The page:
M106 - Spiral Galaxy
in Canes Venatici constellation
Equipment :
SkyWatcher EQ-6R Pro GoTo
Skywatcher Equinox 120/900 with 0,85x Flattener
Guiding telescope:
Skywatcher ED50 APO
Guiding Camera:
ZWO ASI290 MM Mini
Image Details
M 106, M106, NGC 4217, NGC 4220, NGC 4248, NGC 4258, NGC 4346, NGC4217, NGC4218, NGC4220, NGC4226, NGC4231, NGC4232, NGC4248
Exp. data :
15x300s + 26x600s
Image capture date  :
05. 05. 2020
Observing Site
Nagybörzsöny - Hungary
E18°49'29" ; N47°55'57"
Short Description
(from wikipedia - the free encyclopedia)
Messier 106 (also known as NGC 4258) is an intermediate spiral galaxy in the constellation Canes Venatici. It was discovered by Pierre Méchain in 1781. M106 is at a distance of about 22 to 25 million light-years away from Earth. M106 contains an active nucleus classified as a Type 2 Seyfert, and the presence of a central supermassive black hole has been demonstrated from radio-wavelength observations of the rotation of a disk of molecular gas orbiting within the inner light-year around the black hole.[8] NGC 4217 is a possible companion galaxy of Messier 106. A Type II supernova was observed in M106 in May 2014.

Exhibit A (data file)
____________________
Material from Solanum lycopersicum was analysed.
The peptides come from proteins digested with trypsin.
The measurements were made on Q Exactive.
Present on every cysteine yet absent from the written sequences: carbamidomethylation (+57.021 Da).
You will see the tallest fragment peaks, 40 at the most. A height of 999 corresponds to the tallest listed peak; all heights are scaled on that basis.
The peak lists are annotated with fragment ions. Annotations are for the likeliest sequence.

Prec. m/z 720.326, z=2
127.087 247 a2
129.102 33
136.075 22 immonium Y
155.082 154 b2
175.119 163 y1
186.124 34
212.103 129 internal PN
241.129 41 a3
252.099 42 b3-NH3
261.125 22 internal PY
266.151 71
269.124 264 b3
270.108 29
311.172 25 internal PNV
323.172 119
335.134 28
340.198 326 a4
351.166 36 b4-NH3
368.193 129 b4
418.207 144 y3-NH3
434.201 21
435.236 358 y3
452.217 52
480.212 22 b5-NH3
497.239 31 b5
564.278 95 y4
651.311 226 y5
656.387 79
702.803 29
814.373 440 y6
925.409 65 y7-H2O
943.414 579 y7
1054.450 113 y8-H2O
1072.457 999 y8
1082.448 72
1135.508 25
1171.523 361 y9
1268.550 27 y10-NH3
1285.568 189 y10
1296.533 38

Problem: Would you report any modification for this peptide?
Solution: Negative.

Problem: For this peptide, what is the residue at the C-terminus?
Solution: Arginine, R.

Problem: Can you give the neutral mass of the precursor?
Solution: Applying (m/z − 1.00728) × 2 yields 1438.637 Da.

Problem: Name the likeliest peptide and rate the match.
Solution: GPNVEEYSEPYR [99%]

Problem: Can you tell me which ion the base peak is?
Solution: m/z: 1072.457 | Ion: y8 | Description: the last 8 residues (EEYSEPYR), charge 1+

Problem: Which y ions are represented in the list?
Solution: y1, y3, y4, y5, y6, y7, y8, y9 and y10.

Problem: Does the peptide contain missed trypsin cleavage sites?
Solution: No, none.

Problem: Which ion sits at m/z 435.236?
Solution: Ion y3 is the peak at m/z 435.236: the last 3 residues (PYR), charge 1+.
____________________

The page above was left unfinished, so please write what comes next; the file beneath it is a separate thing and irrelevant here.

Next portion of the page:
M106 has a water vapor megamaser (the equivalent of a laser operating in microwave instead of visible light and on a galactic scale) that is seen by the 22-GHz line of ortho-H2O that evidences dense and warm molecular gas. These water vapors give M106 its characteristic purple color.[10] Water masers are useful to observe nuclear accretion disks in active galaxies. The water masers in M106 enabled the first case of a direct measurement of the distance to a galaxy, thereby providing an independent anchor for the cosmic distance ladder. M106 has a slightly warped, thin, almost edge-on Keplerian disc which is on a subparsec scale. It surrounds a central area with mass 4 × 107M⊙. It is one of the largest and brightest nearby galaxies, similar in size and luminosity to the Andromeda Galaxy. The supermassive black hole at the core has a mass of (3.9±0.1)×107 M☉. M106 has also played an important role in calibrating the cosmic distance ladder. Before, Cepheid variables from other galaxies could not be used to measure distances since they cover ranges of metallicities different from the Milky Way's. M106 contains Cepheid variables similar to both the metallicities of the Milky Way and other galaxies' Cepheids. By measuring the distance of the Cepheids with metallicities similar to our galaxy, astronomers are able to recalibrate the other Cepheids with different metallicities, a key fundamental step in improving quantification of distances to other galaxies in the universe.